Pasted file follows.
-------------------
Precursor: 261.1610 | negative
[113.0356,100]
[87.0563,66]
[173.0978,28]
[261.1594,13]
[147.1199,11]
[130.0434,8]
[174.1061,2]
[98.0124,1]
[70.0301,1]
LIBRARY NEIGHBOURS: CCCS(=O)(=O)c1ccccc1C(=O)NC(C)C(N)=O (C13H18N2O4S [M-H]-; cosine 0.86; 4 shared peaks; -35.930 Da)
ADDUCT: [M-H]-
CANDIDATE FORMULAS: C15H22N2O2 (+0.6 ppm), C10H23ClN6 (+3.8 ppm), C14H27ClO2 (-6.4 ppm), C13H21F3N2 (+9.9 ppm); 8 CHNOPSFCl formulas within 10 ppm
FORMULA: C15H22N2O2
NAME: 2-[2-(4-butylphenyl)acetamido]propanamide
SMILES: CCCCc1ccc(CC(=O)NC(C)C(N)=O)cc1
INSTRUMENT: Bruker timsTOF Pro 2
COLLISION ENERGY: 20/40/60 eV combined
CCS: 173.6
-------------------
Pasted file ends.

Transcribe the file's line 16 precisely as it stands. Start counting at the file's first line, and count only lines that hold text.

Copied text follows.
SMILES: CCCCc1ccc(CC(=O)NC(C)C(N)=O)cc1